Govt has moral responsibility to ensure for every elderly citizen a decent living

Updated: 2015-12-29 07:48

By Nelson Chow(HK Edition)

  Print Mail Large Medium  Small 分享按钮 0

A consultation paper on the future development of retirement security in Hong Kong, issued by the government on Dec 22, invited the public to comment over the next six months on the various proposals it contains.

Though the paper covers a wide spectrum of issues related to retirement security, like a review of the offset mechanism for Mandatory Provident Fund contributions, what it actually requests the public to do is to choose between two options, which the government describes as two different ways in which Hong Kong might provide retirement security for present and future generations of aged citizens.

The two options, or assimilated models, suggested in the paper, came from a study that a University of Hong Kong research team led by me conducted on behalf of the Commission on Poverty in 2014. In brief, the first option is the introduction of a universal pension scheme that ensures every Hong Kong citizen reaching old age would have a secure and reliable monthly income of around HK$3,200. The second option is to improve the present social security system for the elderly by introducing an additional layer that would provide a monthly allowance of HK$3,200 to the financially needy ones with assets of no more than HK$80,000.

The government has also given projections up to 2064 - almost 50 years from now - on the extra resources that would be required to finance the two options. The result is: A universal pension for all citizens reaching old age would cost 10 times more than a means-tested scheme that only helps the financially needy elderly.

While I have no dispute with the figures projected in the paper, I have grave doubts about the way in which they have been presented. My concern, which is also my disappointment, is that the government has not given the public a true picture of the issues at stake and has misguided the man on the street to a conclusion the government would like to see.

First, the two options that the government has offered the public do not represent a genuine choice as they are totally different in nature. The idea of universality is to treat every citizen as a rightful member of society who would thus be entitled to a stable income in old age, just like free and compulsory education for children of school age. A means-tested scheme for financially needy elderly is no more than another poverty alleviation measure, though those eligible are not as poor as those receiving relief from the Comprehensive Social Security Assistance scheme.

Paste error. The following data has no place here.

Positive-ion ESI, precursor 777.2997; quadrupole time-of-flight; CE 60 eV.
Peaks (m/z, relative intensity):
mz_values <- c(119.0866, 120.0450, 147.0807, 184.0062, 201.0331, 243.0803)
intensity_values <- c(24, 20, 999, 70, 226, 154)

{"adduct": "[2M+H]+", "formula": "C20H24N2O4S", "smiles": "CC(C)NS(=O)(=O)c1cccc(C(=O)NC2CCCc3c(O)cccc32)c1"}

Instead of having to choose between the two options, I believe both options would be welcomed by the public. As revealed by the Commission on Poverty, chaired by Chief Secretary for Administration Carrie Lam Cheng Yuet-ngor, around 30 percent of our elderly were living in poverty in 2014 and they certainly required a greater effort from the government to lift them out of their misery.

Furthermore, Hong Kong already lags far behind other economically mature societies in developing a comprehensive income support scheme for those reaching old age. Hence, the two options are not mutually exclusive and they are burdens that the SAR government must shoulder at the same time.

Another controversial point in the paper relates to the additional costs that the two options would incur by 2064. As the two options are entirely different in what they intend to achieve, as well as the numbers of those who would benefit, it is not surprising that the resources needed to finance a universal pension scheme would be far higher than a means-tested scheme assisting a limited number of needy elderly. I wish the government could be more honest in its presentation of the financial implications and let the public know that a universal pension scheme would benefit not only the 1.1 million elderly presently in our population but eventually the more than 5 million citizens who would reach old age in the next 50 years.

I have also found the government paper mean and unkind in its treatment of retirement security for the elderly. In the government's eyes it seems the issue at stake is nothing but what the government has to pay. Hence, the government's position is that the universal pension proposal is simply too expensive and should be ruled out. And what the public, in fact, has been asked to give their views on is how the means-tested scheme should be implemented to ensure "value for money".

The government has forgotten its moral responsibility to ensure for every citizen a decent living in old age. With its huge reserves it does not lack the resources to finance a universal pension scheme aimed at providing every elderly person the minimum financial support.

Govt has moral responsibility to ensure for every elderly citizen a decent living

(HK Edition 12/29/2015 page9)